And then the Jordanians, . . .

Continue reading.

Written by LeisureGuy

2 June 2013 at 1:18 pm

Posted in Mideast Conflict

Colonoscopies Explain Why U.S. Leads the World in Health Expenditures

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Very interesting article by Elisabeth Rosenthal in the NY Times:

Screen Shot 2013-06-02 at 1.41.33 PM

MERRICK, N.Y. — Deirdre Yapalater’s recent colonoscopy at a surgical center near her home here on Long Island went smoothly: she was whisked from pre-op to an operating room where a gastroenterologist, assisted by an anesthesiologist and a nurse, performed the routine cancer screening procedure in less than an hour. The test, which found nothing worrisome, racked up what is likely her most expensive medical bill of the year: $6,385.

That is fairly typical: in Keene, N.H., Matt Meyer’s colonoscopy was billed at $7,563.56. Maggie Christ of Chappaqua, N.Y., received $9,142.84 in bills for the procedure. In Durham, N.C., the charges for Curtiss Devereux came to $19,438, which included a polyp removal. While their insurers negotiated down the price, the final tab for each test was more than $3,500.

“Could that be right?” said Ms. Yapalater, stunned by charges on the statement on her dining room table. Although her insurer covered the procedure and she paid nothing, her health care costs still bite: Her premium payments jumped 10 percent last year, and rising co-payments and deductibles are straining the finances of her middle-class family, with its mission-style house in the suburbs and two S.U.V.’s parked outside. “You keep thinking it’s free,” she said. “We call it free, but of course it’s not.”

In many other developed countries, a basic colonoscopy costs just a few hundred dollars and certainly well under $1,000. That chasm in price helps explain why the United States is far and away the world leader in medical spending, even though numerous studies have concluded that Americans do not get better care.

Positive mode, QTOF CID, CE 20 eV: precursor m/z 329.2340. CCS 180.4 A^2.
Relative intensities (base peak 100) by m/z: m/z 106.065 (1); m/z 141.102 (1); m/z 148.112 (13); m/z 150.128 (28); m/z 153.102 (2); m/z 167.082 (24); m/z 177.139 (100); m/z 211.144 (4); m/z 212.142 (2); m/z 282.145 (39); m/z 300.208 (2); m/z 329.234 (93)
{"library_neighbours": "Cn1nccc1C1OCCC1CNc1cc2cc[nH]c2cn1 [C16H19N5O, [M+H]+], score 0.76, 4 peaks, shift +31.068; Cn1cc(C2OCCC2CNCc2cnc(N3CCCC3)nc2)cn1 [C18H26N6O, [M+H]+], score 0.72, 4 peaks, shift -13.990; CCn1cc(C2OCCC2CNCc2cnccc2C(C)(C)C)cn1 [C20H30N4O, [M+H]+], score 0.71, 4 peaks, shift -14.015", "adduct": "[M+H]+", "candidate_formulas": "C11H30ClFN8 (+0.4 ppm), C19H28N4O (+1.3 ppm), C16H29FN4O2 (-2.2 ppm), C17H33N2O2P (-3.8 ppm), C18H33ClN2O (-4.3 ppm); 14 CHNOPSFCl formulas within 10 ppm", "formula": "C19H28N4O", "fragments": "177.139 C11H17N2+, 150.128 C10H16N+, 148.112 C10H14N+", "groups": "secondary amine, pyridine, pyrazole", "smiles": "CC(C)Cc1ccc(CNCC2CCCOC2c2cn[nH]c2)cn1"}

Whether directly from their wallets or through insurance policies, Americans pay more for almost every interaction with the medical system. They are typically prescribed more expensive procedures and tests than people in other countries, no matter if those nations operate a private or national health system. A list of drug, scan and procedure prices compiled by the International Federation of Health Plans, a global network of health insurers, found that the United States came out the most costly in all 21 categories — and often by a huge margin.

Americans pay, on average, about four times as much for a hip replacement as patients in Switzerland or France and more than three times as much for a Caesarean section as those in New Zealand or Britain. The average price for Nasonex, a common nasal spray for allergies, is $108 in the United States compared with $21 in Spain. The costs of hospital stays here are about triple those in other developed countries, even though they last no longer, according to a recent report by the Commonwealth Fund, a foundation that studies health policy.

While the United States medical system is famous for drugs costing hundreds of thousands of dollars and heroic care at the end of life, it turns out that a more significant factor in the nation’s $2.7 trillion annual health care bill may not be the use of extraordinary services, but the high price tag of ordinary ones. “The U.S. just pays providers of health care much more for everything,” said Tom Sackville, chief executive of the health plans federation and a former British health minister.